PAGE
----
ANAHEIM, Calif. — There’s a belief system that’s been instilled in the Blackhawks’ core for some time now.
It’s the belief they’ll find a way to get through different situations, whether they’re down in a game or, in the case of the Western Conference Final, down in a series entering Game 6.
Couple that belief system with the appropriate drive and talent, and you have a team heading to the Stanley Cup Final for the third time in the past six seasons.
Jonathan Toews scored twice and Patrick Kane had three assists as the Blackhawks beat the Anaheim Ducks, 5-3, in Game 7 of the Western Conference Final on Saturday night. The Blackhawks will play Eastern Conference champion Tampa Bay beginning on Wednesday night.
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Brandon Saad, Marian Hossa and Brent Seabrook also scored for the Blackhawks. Duncan Keith had two assists, and Corey Crawford stopped 35 of 38 shots for the victory.
For the Blackhawks, who are making this Stanley Cup trip for the third time since 2010, this series brought plenty of challenges. The Ducks were physical, determined to knock the Blackhawks off their game and through the boards, if need be. If that physicality took a toll on the Blackhawks, they weren’t showing it much. Two question marks remain: Bryan Bickell didn’t play past the early part of the second period, and Marcus Kruger — who took a big hit later — didn’t play over the final six minutes of regulation. Both remained on the bench, and coach Joel Quenneville said both “should be fine.”
As for the Blackhawks in general, they couldn’t have gotten off to a better start. Toews was the catalyst, scoring twice in the first period, his first giving the Blackhawks a 1-0 lead just 2:23 into the game. Toews’ power-play goal, which he scored about 10 minutes later, gave the Blackhawks a 2-0 lead and quieted the Honda Center.
“I don't know if one particular person made a difference. I think we played a good team game,” Seabrook said. “We came out of the gates hard. We wanted to play well to start the game. We knew how well they can start in this building, like (in) Game 5, so we wanted to come out and establish our game early.”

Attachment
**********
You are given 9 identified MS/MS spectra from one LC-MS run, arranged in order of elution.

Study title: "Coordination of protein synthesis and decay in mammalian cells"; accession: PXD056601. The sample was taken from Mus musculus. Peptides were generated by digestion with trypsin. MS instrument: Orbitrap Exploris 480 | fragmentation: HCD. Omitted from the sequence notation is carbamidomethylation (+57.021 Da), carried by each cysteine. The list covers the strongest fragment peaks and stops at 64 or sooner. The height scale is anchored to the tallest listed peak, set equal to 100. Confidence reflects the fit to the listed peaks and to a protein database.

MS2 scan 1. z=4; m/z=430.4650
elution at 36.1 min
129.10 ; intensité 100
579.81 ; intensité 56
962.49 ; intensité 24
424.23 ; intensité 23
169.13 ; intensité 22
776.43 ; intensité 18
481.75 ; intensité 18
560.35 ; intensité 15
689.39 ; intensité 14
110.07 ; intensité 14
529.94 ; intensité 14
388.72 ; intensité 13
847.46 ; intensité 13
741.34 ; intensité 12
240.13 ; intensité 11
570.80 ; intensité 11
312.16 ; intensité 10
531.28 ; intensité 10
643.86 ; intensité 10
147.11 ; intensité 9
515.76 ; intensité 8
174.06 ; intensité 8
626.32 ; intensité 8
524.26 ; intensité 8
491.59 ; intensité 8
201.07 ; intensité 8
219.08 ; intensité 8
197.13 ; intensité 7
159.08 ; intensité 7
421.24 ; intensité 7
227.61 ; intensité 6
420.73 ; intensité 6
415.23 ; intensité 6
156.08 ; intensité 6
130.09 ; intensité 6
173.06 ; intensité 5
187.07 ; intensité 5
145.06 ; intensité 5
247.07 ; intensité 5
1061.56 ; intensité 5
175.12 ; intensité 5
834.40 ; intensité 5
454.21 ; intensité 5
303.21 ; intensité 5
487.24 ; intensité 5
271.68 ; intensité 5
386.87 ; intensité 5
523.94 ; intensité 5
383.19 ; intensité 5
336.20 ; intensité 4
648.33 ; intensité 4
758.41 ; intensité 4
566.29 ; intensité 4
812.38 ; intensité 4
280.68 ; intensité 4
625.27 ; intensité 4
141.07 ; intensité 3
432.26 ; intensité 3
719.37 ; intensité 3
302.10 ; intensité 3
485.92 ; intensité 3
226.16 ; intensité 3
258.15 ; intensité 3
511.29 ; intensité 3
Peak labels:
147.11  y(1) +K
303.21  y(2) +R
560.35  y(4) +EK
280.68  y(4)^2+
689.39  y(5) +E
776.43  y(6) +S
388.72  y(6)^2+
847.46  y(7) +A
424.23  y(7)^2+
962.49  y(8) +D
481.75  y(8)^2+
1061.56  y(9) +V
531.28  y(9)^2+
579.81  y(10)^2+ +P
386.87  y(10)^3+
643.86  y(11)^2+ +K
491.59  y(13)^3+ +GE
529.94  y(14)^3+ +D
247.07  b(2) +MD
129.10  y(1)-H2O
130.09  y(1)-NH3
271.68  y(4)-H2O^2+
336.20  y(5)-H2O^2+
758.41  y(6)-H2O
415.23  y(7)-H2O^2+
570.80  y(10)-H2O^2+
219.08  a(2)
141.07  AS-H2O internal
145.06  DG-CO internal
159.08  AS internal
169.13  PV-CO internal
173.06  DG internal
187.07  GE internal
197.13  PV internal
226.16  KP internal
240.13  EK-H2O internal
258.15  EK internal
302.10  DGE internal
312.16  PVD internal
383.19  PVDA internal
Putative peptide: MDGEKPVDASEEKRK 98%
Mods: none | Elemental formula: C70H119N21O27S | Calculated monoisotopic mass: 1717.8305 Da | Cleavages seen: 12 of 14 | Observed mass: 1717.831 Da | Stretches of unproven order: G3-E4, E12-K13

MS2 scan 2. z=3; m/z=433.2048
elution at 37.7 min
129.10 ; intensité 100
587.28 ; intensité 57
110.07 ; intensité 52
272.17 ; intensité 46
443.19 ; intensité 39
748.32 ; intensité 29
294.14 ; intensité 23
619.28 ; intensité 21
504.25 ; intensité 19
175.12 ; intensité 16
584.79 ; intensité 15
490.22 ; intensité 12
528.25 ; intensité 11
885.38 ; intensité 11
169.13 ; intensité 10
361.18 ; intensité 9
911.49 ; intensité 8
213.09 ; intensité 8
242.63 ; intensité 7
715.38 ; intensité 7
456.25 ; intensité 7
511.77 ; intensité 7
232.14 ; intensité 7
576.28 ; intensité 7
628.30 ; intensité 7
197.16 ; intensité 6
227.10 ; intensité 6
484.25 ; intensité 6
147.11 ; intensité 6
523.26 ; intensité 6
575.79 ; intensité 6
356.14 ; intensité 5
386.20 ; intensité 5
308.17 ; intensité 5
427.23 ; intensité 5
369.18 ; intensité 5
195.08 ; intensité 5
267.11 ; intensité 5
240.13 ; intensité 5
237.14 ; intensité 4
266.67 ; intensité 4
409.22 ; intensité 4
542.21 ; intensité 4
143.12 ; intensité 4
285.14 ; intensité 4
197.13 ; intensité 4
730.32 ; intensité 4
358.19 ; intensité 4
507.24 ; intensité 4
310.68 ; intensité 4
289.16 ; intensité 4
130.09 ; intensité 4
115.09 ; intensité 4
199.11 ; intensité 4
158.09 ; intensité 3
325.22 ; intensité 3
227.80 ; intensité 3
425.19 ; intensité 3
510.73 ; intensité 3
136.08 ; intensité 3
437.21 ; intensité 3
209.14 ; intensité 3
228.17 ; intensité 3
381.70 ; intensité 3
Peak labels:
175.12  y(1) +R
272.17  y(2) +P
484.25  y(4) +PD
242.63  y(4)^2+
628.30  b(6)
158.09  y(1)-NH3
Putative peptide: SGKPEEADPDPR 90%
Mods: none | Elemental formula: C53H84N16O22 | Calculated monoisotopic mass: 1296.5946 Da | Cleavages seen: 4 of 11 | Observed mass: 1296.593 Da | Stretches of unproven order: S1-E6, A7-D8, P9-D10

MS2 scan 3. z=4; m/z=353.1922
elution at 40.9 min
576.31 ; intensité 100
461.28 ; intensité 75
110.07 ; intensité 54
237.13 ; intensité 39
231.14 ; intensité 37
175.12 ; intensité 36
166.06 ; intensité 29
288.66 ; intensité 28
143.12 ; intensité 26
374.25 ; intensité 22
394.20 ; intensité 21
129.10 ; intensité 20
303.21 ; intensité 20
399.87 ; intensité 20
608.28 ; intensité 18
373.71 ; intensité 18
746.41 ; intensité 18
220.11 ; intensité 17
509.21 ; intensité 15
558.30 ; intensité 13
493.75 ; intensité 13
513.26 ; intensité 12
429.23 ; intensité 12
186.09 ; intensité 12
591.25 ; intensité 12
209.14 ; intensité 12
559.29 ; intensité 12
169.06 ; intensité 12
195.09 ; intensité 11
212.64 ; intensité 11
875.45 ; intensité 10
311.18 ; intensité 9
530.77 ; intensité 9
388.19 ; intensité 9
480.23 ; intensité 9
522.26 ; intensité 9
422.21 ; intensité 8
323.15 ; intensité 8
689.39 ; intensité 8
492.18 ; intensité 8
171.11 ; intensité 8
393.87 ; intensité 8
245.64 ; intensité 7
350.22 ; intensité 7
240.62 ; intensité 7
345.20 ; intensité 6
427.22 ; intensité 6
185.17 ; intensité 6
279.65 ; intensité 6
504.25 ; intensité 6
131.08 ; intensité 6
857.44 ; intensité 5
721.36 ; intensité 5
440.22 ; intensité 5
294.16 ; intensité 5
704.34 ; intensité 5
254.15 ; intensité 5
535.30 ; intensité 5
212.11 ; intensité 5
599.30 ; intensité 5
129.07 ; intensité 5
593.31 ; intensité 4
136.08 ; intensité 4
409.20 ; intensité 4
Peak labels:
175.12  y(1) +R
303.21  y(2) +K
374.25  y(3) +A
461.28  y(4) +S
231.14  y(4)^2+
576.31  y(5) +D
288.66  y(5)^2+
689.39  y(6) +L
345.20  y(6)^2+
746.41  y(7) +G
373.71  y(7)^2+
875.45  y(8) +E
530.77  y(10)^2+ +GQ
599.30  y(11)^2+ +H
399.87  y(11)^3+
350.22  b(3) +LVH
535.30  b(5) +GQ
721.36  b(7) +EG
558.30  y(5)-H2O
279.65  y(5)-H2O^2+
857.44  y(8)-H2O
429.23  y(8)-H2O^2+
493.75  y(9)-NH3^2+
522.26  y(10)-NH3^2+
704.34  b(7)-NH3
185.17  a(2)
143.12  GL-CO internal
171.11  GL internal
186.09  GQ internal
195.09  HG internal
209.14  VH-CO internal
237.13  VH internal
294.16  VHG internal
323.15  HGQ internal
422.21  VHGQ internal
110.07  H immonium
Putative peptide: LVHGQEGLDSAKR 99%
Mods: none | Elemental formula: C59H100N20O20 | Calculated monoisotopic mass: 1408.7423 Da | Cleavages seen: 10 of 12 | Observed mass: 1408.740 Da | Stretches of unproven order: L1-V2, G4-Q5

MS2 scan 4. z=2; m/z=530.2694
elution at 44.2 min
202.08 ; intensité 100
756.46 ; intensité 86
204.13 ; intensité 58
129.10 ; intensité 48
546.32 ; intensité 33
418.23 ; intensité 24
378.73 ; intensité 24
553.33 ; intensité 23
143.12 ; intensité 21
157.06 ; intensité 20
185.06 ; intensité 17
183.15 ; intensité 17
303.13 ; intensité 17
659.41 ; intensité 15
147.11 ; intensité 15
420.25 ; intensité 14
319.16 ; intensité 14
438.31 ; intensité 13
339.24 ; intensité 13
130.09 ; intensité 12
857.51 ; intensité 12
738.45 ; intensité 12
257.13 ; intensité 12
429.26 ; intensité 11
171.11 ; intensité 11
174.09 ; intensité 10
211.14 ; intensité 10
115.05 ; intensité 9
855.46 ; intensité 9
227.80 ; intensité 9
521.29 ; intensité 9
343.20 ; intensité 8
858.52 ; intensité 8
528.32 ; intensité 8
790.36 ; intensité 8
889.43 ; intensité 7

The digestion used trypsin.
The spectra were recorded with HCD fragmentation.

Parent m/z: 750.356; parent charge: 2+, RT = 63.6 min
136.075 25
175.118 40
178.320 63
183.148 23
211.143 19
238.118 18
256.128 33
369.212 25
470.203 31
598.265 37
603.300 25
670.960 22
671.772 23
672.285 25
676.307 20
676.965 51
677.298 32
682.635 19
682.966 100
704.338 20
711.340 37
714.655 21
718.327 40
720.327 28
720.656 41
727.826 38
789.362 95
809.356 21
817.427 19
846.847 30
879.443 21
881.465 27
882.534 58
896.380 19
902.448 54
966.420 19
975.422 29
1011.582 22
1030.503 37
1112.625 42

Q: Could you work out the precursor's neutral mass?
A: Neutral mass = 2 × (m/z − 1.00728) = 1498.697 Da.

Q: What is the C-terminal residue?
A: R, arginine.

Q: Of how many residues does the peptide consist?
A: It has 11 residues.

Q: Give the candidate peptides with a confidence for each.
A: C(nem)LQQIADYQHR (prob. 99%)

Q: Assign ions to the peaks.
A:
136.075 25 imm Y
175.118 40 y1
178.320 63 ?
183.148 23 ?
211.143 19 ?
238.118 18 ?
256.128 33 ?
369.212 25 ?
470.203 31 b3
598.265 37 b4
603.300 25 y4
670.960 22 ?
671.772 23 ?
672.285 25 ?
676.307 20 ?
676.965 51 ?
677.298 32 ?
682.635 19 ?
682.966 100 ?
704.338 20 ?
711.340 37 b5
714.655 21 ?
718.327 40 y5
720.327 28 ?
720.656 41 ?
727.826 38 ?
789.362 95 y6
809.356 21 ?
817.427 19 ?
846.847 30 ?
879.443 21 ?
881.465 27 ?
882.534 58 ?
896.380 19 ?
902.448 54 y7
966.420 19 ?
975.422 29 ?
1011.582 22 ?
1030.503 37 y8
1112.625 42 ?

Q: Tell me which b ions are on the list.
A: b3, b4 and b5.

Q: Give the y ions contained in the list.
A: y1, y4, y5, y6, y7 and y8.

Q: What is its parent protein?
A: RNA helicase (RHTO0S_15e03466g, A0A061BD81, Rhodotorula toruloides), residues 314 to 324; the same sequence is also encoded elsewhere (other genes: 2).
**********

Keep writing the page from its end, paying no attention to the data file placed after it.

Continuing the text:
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It didn’t dissipate in the second period. An odd bounce off the boards went right to Kane, who found a wide-open Saad, who found a wide-open net, for a 3-0 lead.
“That’s one of them, for sure,” said Saad, when asked if that was one of the easier goals of his career. “Being able to play with (Kane), there (have) been multiple times when things like that happen, but what a great pass backdoor.”
Hossa’s goal put the Blackhawks up 4-0 before Ryan Kesler scored late in the second period and Corey Perry scored midway through the third to make it 4-2. But Seabrook, who has come through with some big goals of his own this postseason, got his sixth of the playoffs to give the Blackhawks a 5-2 lead.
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The Blackhawks got big performances throughout this series, from Keith’s ability to play nonstop (seemingly), to Toews scoring the last two goals in the Honda Center in Game 5 and the first two in Game 7 to Saad reminding everyone he’s going to get paid quite handsomely this offseason.
Now the young, fast, upstart Lightning wait. The Blackhawks will savor this for a day before focusing on Tampa Bay. The task isn’t complete yet for the Blackhawks, but once again, they’ve found a way to get where they want to be.
“We got ourselves to a seventh game, and we always say anything can happen,” Toews said. “Tonight we came out flying as a team and had contributions offensively across the board. I’d say it was our best game of the series, continuing with the pressure knowing they were going to respond as well.”